The Office of the United States Trade Representative

U.S. and China Resolve WTO Dispute Regarding China's Tax on Semiconductors

Resolution of Trade Spat Provides Real Results To U.S. High Tech Manufacturers

WASHINGTON – The United States and China have agreed on a resolution to their dispute at the World Trade Organization (WTO) regarding China’s tax refund policy for integrated circuits. The resolution will ensure full market access and national treatment for U.S. integrated circuits in China, the world’s fastest growing semiconductor market and an export market worth over $2 billion to American manufacturers and workers. Today’s agreement resolves the first WTO case filed against China by any WTO Member.

Effective immediately, China will not certify any new semiconductor products or manufacturers for eligibility for VAT refunds. China will no longer offer VAT refunds that favor semiconductors designed in China. And, by April 1 of next year, China will stop providing VAT refunds on Chinese-produced semiconductors to current beneficiaries. Under China’s tax policy, U.S. exporters of integrated circuits to China paid up to five times as much tax as local Chinese manufacturers. These policies disadvantaged U.S. manufacturers as well as U.S. firms that design integrated circuits.

“America is the global innovator. American ingenuity has spurred far-reaching gains in human achievement, and we need to ensure that there is a level playing field so that our innovators and manufacturers continue to lead the world,” said U.S. Trade Representative, Robert B. Zoellick. “These are real, concrete results. Today’s agreement complements our successful resolution of the wireless internet encryption issue in late April, and will ensure that our high-tech firms have full access to one of our fastest growing markets. Day in and day out, we are working hard to enforce trade rules, deliver real results to American workers and ensure that there is a level playing field for American exporters.”

China is the world’s third largest consumer of integrated circuits, with a market value of approximately $19 billion. Although imports currently represent approximately 80 percent of China’s market, its semiconductor industry is expanding rapidly, with substantial investment from foreign firms. China’s VAT refund policy not only discriminated against U.S. products directly, but also has distorted international investment in the integrated circuit sector. China is a substantial market for semiconductors produced in U.S. factories: U.S. exports of integrated circuits to China were $2.02 billion in 2003.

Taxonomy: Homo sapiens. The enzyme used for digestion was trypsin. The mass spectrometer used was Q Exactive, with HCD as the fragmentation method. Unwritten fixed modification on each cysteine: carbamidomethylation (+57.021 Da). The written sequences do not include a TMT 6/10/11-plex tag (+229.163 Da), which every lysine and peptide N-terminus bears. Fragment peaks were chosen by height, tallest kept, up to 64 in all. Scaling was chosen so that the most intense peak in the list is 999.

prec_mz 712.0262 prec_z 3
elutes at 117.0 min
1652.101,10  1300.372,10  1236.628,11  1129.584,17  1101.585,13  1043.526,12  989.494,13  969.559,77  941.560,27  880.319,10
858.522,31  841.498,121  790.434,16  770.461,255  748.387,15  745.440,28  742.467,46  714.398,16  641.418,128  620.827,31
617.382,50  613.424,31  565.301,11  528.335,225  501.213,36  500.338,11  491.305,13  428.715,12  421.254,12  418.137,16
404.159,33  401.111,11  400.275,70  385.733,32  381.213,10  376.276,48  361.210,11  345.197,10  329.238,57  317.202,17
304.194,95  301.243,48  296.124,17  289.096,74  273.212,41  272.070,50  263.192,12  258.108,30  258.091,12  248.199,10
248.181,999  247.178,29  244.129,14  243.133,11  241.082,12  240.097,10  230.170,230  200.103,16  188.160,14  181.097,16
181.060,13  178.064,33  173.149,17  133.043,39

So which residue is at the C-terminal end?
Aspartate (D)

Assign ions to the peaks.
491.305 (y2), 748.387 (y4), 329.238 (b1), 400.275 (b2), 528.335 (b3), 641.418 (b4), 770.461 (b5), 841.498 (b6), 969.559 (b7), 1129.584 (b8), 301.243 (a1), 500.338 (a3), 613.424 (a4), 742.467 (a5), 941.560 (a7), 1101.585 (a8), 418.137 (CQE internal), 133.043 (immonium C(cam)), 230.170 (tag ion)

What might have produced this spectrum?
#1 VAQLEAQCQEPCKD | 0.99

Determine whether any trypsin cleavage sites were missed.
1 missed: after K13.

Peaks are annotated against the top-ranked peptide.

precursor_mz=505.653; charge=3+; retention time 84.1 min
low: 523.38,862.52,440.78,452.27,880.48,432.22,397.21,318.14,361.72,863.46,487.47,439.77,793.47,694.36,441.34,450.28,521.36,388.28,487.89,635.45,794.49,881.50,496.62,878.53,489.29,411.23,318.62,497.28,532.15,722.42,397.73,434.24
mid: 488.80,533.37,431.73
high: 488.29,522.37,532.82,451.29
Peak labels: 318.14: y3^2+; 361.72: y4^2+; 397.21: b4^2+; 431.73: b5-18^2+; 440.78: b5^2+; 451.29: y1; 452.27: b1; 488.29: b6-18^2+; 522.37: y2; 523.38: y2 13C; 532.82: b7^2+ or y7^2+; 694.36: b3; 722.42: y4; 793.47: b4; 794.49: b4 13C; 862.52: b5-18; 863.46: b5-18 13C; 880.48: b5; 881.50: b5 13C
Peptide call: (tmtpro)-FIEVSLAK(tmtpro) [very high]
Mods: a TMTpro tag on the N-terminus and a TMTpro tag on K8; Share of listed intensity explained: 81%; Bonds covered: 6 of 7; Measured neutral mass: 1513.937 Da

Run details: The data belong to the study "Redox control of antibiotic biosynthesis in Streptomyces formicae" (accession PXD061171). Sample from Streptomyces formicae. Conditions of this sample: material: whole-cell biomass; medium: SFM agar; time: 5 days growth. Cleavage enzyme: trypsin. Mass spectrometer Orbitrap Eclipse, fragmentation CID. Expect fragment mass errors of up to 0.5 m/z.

The agreement, once implemented, will resolve the case that the United States initiated at the WTO on March 18, 2004, and is the culmination of several rounds of discussions between negotiators and legal experts from the two countries. The United States and China held formal consultations in Geneva -- which included delegations from third parties Japan, the European Communities, and Mexico -- as well as meetings in Washington and Beijing.


U.S. exports of integrated circuits to China are subject to a 17 percent value-added tax (VAT). However, China has taxed domestic products significantly less, by allowing firms producing integrated circuits in China to obtain a partial refund of the 17 percent VAT. As a result of the refund policy, the effective VAT rate on domestic products can be as low as 3 percent. China also has allowed for a partial refund of VAT paid on integrated circuits designed in China but manufactured abroad.

An integrated circuit or semiconductor is an electronic device that can be switched to conduct or block electric currents. Most semiconductor devices are made from silicon, although other materials, such as gallium arsenide, can also be used. Virtually all electronics used today -- from antilock brakes in automobiles to satellite systems and computer applications -- incorporate semiconductors.

One of the guiding principles of the WTO is that countries and consumers benefit most when products have fair and equal access to markets without regard to their national origin. Policies that discriminate against products on the basis of national origin distort both purchasing and investment decisions to the detriment of everyone. While WTO rules permit countries to provide certain types of assistance to domestic industries, they prohibit WTO Members from supporting their industries by discriminating against foreign products.

If consultations had not resolved the dispute, the United States would have had the right to request that a WTO dispute settlement panel be established to consider the issue.

The United States and China will notify the agreement next week to the WTO in Geneva.